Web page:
In 2018 Google has launched an initiative to help combat damage caused by floods, with the aim of accurately and in detail alerting those who may be in danger. Based on the Machine Learning, this work led to a alert system which allows people to receive useful information to understand the real gravity of the situation.
More accessible flood forecasts with Machine Learning and Google Maps
Often the forecasts only warn about how much the river could rise, without providing further details on the possible damage and without giving a perfect idea of what it could mean for the inhabitants. The system designed by Google, which is part of the wider Crisis Response program, makes available flood maps, which show the extent and depth of the latter starting from Google Maps.
In the first three years, the program spanned much of India and Bangladesh, covering an area of approximately 220 million people and generating 40 million potentially life-saving alarms. In 2021 it expanded to an area with over 360 million people, tripling the number of alerts thanks to improved flood forecasting technology.
The new multiple flood model and advances in uncertainty management across all models enable more information to be provided to more people. To bring all of this to a more local level, Big G has launched Google Flood Hub, with which localized directions can be provided for more specific places (such as a single village for example).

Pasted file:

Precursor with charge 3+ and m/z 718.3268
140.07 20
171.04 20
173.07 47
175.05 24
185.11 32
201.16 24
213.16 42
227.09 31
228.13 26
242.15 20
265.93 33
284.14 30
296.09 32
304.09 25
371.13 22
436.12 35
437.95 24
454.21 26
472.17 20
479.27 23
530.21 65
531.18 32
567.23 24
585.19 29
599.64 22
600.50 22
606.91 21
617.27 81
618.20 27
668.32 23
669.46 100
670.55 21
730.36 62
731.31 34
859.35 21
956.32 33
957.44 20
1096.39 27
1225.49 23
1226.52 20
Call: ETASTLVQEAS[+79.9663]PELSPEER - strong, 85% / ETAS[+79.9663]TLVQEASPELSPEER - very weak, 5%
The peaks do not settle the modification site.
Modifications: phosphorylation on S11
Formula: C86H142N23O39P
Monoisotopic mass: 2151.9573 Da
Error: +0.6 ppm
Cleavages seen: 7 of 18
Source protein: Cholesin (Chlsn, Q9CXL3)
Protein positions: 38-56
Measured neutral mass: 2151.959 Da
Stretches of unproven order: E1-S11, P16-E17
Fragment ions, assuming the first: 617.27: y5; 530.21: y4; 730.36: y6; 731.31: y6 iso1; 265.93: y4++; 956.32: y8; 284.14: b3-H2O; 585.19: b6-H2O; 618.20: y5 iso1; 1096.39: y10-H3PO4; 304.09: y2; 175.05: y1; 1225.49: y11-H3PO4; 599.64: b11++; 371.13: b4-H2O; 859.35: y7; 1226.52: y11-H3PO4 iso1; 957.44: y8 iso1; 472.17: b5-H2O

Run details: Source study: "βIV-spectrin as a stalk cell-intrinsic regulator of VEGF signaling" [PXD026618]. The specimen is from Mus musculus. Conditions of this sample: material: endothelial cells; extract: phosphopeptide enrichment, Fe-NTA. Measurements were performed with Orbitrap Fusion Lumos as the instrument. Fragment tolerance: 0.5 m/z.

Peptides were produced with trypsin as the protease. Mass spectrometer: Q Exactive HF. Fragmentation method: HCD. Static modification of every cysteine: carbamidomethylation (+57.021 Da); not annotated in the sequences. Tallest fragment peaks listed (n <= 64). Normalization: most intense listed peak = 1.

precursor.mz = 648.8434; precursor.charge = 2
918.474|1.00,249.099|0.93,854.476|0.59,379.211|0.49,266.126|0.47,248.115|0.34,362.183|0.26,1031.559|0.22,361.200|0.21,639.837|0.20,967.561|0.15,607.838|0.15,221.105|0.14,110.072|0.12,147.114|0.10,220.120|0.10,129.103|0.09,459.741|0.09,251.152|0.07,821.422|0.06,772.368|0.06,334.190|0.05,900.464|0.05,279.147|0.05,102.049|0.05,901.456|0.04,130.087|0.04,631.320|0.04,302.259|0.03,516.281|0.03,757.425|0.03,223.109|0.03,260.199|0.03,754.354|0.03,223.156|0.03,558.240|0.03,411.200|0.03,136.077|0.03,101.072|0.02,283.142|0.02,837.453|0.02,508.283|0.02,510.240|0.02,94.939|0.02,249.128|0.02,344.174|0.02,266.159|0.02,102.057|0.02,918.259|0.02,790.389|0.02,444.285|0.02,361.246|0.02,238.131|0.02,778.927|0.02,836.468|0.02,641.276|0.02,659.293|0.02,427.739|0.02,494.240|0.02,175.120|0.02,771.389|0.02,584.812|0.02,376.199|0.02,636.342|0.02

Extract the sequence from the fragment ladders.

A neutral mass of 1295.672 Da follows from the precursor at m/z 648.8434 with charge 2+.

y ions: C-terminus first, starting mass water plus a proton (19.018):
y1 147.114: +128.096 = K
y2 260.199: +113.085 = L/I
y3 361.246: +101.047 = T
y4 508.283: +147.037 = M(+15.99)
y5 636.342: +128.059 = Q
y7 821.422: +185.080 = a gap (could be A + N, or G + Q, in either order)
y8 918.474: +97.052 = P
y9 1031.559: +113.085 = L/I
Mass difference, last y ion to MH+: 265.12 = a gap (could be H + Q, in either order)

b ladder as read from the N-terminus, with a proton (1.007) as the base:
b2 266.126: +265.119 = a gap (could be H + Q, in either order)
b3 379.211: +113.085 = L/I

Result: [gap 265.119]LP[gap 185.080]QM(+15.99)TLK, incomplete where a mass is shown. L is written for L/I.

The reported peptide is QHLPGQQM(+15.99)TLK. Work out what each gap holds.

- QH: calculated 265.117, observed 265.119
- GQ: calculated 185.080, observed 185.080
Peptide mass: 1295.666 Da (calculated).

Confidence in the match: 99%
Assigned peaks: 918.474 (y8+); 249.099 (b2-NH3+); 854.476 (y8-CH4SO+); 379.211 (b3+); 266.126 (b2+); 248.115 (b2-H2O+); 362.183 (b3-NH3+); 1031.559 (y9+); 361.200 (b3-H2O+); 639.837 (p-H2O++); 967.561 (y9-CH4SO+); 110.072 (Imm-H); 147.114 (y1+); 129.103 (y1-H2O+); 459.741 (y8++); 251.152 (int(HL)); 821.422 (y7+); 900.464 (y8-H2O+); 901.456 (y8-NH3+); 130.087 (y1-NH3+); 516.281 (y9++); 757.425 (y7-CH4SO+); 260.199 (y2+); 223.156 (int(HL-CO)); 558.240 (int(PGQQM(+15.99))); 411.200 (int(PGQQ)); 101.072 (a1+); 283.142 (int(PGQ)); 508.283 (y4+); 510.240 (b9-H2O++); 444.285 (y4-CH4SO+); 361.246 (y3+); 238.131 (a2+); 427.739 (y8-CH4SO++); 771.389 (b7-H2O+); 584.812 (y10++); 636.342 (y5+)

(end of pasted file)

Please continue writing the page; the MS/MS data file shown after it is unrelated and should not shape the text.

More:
Google has partnered with some major ones humanitarian organizations, such as the Federation of Red Cross and Red Crescent Societies, the Indian Red Cross Society (IRCS), the Bangladeshi Red Crescent Society (BDRCS), Yuganter and more, to help spread the warnings even to those who do not have access to a smartphone or an Internet connection.
Google worked with local teams to train the population and volunteers, explaining how to read the notices and maps. Local teams have even set up 24-hour monitoring centers. The flood prediction system is now active throughout India and the Bangladesh, but Google has no plans to stop and is already working for expand life-saving alarms to countries in South Asia and South America.
In short, this is a very useful project that could save many people in the event of floods, one of the most common natural disasters in recent decades.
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